This article was commissioned by George Town Literary Festival (GTLF) in partnership with The British Council and The Poetry Society (TPS). If you require commission support to promote your arts & culture events in an engaging, fun, and insightful way to our 16,000 monthly readers, you can get in touch with us here!
“Sometimes it can feel like the world is closing in, with countries the world over becoming more inward-looking and solipsistic. Literature is the defence we have against that narrowing – it’s intrinsically an exercise in empathy and striving to understand experiences beyond our own,” remarked Judith Palmer, director of The Poetry Society (TPS).
This belief propelled TPS to collaborate with The British Council and George Town Literary Festival (GTLF) for ‘Dreaming, Thinking, Playing: Poetic Conversations’—a unique initiative that brought together two Malaysian and two United Kingdom (UK) poets. Their collaborative efforts aimed to craft new poetry that would be exclusively unveiled during a dedicated session at GTLF 2023, which would be held on 24th November at the Black Kettle. By the way, we also listed 10 sessions at GTLF 2023 that you shouldn’t miss here.
Kulleh Grasi, an Iban poet and musician from Sarawak, was paired with Aotearoa’s (New Zealand) Nina Mingya Powles, while Malay essayist and poet Qurratul ‘Ain collaborated with Malaysian-American poet Cynthia Miller. Together, they embarked on creating new poetry, exploring uncharted cultural territories, and resonating with GTLF’s 2023 theme, ‘terra incognita‘.
For Kulleh, the most thrilling aspect of the collaboration lies in the divergence of principles and backgrounds, expressed through words.
“To me, this collaboration symbolises a technical synergy, merging a deep comprehension of writing techniques. When addressing the geopolitical landscape between the UK and Malaysia, especially Sarawak, my writing naturally leans towards emphasising the practice of Oral Tradition. While this collaboration might not solely focus on fusion, it inherently allows me to showcase the finest elements from both realms, extracting and highlighting their strengths,” elaborated Kulleh.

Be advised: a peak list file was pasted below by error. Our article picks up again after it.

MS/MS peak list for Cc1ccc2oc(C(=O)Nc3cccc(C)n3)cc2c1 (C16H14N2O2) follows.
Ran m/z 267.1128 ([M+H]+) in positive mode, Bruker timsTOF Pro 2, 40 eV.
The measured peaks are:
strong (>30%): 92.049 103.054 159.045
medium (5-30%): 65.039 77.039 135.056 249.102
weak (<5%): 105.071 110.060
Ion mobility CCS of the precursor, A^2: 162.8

Meanwhile, Qurratul ‘Ain, also known as Ain, shared that the initiative prompted her to reevaluate her perception of poetry. It encouraged her to embrace the liberating aspect of adapting to new creative processes and renewing her faith in poetry.
“Poetry is seamlessly embedded in the cultural background of the poet, so the process is also culturally shaped, and not everyone will have the same opinion. Nonetheless, such collaboration expands a poet’s heart and mind,” said Ain.
One impactful moment during the collaboration was discovering her partner, Cynthia Miller’s strong connection to Malaysia.
“She often visits her family in Malaysia for summer vacations. I remember her reading her poem about her experience, a poetic observation capturing Malaysia’s essence — the hawkers, the humid weather, the sidewalks — scenes familiar to me as a Malaysian. It was fascinating; written by someone who isn’t Malaysian, or perhaps partly due to her mother being Malaysian, the poem reflected Malaysia’s poetic imperfection. That moment profoundly impacted me, as a Malaysian. I pondered on expressing myself similarly. It illuminated how intricate writing poetry is: unconsciously, we train ourselves to be observant, sensitive beings, absorbing every detail. Her sensitivity in poetry influenced me – noticing the smallest details and cherishing everyday, simple things.”